Electro-addressable conductive alginate hydrogel for bacterial trapping and general toxicity determination

N. Vigués, F. Pujol-Vila, A. Marquez-Maqueda, X. Muñoz-Berbel, J. Mas

Research output: Contribution to journalArticleResearch

5 Citations (Scopus)

Abstract

© 2018 Elsevier B.V. In biosensors development, alginate hydrogels are a first choice for enabling stable biomolecules entrapment in biocompatible membranes obtained under soft physiological conditions. Although widely exploited, most alginate membranes are isolating and poorly repetitive, which limit their application in biosensing. Significant steps forward on improving repeatability and conductivity have been performed, but to date there is no single protocol for controlled deposition of live cells in replicable conductive alginate layers. Here, cell electrotrapping in conductive alginate hydrogels is examined in order to overcome these limitations. Conductive alginate-coated electrodes are obtained after potentiostatic electrodeposition of graphite-doped alginate samples (up to 4% graphite). The presence of graphite reduces electrode passivation and improves the electrochemical response of the sensor, although still significantly lower than that recorded with the naked electrode. Bacterial electrotrapping in the conductive matrix is highly efficient (4.4 × 10 7 cells per gel) and repetitive (CV < 0.5%), and does not compromise bacterial integrity or activity (cell viability = 56%). Biosensing based on ferricyanide respirometry yielded a four times increase in biosensor response with respect to non-conductive alginate membrane, providing toxicity values completely comparable to those reported. Cell electrotrapping in conductive hydrogels represents a step forward towards in high-sensitive cell-based biosensors development with important influence in environmental analysis, food and beverage industry as well as clinical diagnosis.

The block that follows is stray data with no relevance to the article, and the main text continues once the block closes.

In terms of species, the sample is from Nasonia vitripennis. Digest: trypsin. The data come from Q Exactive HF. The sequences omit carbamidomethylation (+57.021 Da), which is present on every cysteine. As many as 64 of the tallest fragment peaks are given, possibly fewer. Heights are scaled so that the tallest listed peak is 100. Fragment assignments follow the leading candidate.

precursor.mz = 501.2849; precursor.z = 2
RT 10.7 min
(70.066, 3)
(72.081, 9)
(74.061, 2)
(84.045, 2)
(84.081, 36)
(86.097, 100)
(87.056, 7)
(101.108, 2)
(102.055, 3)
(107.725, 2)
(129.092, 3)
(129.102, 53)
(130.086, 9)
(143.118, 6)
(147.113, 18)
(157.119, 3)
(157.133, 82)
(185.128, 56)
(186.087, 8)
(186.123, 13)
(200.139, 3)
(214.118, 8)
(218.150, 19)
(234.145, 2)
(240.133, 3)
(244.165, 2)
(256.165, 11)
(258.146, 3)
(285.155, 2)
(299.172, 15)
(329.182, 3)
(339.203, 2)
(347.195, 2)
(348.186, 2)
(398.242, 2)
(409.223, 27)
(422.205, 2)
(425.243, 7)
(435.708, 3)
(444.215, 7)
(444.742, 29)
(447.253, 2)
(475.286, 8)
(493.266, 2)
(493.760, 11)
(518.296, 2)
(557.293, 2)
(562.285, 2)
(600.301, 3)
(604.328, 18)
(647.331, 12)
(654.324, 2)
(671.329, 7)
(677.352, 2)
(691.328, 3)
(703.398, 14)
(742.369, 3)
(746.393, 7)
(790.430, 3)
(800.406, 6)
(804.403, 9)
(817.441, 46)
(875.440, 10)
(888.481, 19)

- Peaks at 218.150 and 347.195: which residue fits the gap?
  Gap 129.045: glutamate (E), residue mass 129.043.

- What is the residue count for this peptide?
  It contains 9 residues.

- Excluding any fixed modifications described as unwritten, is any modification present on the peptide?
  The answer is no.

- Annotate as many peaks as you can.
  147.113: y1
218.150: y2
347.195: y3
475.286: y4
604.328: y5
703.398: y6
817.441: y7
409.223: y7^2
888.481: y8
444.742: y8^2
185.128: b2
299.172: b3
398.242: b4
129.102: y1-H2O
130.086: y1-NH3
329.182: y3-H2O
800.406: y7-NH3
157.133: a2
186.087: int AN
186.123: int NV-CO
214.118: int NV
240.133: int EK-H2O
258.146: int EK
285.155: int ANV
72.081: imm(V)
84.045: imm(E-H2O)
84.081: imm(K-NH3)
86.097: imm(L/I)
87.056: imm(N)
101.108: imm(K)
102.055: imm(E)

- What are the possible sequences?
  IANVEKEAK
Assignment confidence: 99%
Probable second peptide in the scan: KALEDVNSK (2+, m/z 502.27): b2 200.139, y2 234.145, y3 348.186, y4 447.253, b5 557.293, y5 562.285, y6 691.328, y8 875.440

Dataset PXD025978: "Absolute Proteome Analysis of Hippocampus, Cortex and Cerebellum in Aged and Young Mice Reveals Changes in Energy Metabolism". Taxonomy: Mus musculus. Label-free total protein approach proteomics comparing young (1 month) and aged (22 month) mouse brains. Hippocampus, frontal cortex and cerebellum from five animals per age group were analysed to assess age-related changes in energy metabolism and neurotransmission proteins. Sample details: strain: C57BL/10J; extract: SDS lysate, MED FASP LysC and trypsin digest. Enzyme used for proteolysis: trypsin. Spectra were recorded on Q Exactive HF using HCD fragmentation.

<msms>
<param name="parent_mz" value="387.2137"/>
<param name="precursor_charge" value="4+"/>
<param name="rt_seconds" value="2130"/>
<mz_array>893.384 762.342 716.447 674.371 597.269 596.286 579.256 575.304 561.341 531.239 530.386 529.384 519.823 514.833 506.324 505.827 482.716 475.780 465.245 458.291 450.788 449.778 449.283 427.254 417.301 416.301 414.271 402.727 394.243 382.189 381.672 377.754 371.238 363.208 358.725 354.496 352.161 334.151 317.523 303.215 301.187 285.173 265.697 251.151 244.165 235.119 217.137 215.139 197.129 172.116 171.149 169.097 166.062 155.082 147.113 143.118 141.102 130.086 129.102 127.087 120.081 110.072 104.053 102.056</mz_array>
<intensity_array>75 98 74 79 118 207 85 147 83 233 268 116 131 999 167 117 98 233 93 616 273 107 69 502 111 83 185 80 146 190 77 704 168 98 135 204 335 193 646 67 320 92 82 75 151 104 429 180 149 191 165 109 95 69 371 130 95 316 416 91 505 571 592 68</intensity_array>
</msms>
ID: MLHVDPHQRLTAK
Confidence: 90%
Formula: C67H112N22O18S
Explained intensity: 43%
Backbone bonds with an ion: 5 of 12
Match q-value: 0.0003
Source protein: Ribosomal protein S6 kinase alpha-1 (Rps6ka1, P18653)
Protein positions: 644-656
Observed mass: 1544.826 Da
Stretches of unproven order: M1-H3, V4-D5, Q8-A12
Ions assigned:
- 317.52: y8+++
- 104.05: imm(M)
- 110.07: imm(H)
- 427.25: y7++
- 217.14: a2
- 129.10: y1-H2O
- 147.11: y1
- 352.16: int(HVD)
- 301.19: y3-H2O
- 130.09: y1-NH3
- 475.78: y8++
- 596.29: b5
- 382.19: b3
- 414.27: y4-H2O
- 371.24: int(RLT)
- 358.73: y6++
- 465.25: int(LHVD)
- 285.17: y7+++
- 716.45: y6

Original languageEnglish
Pages (from-to)115-120
JournalAnalytica Chimica Acta
Volume1036
DOIs
Publication statusPublished - 7 Dec 2018

Keywords

  • Alginate electrodeposition
  • Amperometric biosensor
  • Bacterial entrapment
  • Conductive hydrogels
  • Microbial sensor
  • Toxicity assessment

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